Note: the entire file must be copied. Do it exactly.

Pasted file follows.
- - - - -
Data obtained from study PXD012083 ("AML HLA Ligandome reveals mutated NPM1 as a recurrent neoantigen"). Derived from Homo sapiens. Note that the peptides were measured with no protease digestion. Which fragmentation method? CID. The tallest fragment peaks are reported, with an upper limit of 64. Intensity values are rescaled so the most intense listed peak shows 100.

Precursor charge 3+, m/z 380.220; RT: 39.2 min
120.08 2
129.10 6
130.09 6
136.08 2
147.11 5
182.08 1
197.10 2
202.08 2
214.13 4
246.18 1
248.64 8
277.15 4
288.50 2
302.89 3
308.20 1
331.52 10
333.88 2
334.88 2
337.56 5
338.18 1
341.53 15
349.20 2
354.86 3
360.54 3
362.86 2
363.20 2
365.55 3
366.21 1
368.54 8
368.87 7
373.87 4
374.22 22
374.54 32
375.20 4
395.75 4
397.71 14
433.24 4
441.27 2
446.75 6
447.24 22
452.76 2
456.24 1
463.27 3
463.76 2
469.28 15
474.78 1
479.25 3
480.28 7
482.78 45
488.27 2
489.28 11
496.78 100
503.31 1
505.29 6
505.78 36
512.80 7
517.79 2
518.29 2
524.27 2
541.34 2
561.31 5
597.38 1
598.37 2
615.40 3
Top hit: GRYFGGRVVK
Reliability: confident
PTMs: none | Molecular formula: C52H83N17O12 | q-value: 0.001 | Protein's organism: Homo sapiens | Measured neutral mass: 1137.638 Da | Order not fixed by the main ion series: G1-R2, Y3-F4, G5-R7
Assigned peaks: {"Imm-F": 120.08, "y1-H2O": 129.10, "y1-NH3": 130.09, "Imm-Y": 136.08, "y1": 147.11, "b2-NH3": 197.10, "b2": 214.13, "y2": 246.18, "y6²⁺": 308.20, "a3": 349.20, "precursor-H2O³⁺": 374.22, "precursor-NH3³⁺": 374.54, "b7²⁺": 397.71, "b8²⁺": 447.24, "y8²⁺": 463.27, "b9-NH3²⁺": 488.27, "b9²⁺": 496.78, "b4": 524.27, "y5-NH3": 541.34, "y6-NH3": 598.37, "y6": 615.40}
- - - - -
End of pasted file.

Data obtained from study PXD012083 ("AML HLA Ligandome reveals mutated NPM1 as a recurrent neoantigen"). Derived from Homo sapiens. Note that the peptides were measured with no protease digestion. Which fragmentation method? CID. The tallest fragment peaks are reported, with an upper limit of 64. Intensity values are rescaled so the most intense listed peak shows 100.

Precursor charge 3+, m/z 380.220; RT: 39.2 min
120.08 2
129.10 6
130.09 6
136.08 2
147.11 5
182.08 1
197.10 2
202.08 2
214.13 4
246.18 1
248.64 8
277.15 4
288.50 2
302.89 3
308.20 1
331.52 10
333.88 2
334.88 2
337.56 5
338.18 1
341.53 15
349.20 2
354.86 3
360.54 3
362.86 2
363.20 2
365.55 3
366.21 1
368.54 8
368.87 7
373.87 4
374.22 22
374.54 32
375.20 4
395.75 4
397.71 14
433.24 4
441.27 2
446.75 6
447.24 22
452.76 2
456.24 1
463.27 3
463.76 2
469.28 15
474.78 1
479.25 3
480.28 7
482.78 45
488.27 2
489.28 11
496.78 100
503.31 1
505.29 6
505.78 36
512.80 7
517.79 2
518.29 2
524.27 2
541.34 2
561.31 5
597.38 1
598.37 2
615.40 3
Top hit: GRYFGGRVVK
Reliability: confident
PTMs: none | Molecular formula: C52H83N17O12 | q-value: 0.001 | Protein's organism: Homo sapiens | Measured neutral mass: 1137.638 Da | Order not fixed by the main ion series: G1-R2, Y3-F4, G5-R7
Assigned peaks: {"Imm-F": 120.08, "y1-H2O": 129.10, "y1-NH3": 130.09, "Imm-Y": 136.08, "y1": 147.11, "b2-NH3": 197.10, "b2": 214.13, "y2": 246.18, "y6²⁺": 308.20, "a3": 349.20, "precursor-H2O³⁺": 374.22, "precursor-NH3³⁺": 374.54, "b7²⁺": 397.71, "b8²⁺": 447.24, "y8²⁺": 463.27, "b9-NH3²⁺": 488.27, "b9²⁺": 496.78, "b4": 524.27, "y5-NH3": 541.34, "y6-NH3": 598.37, "y6": 615.40}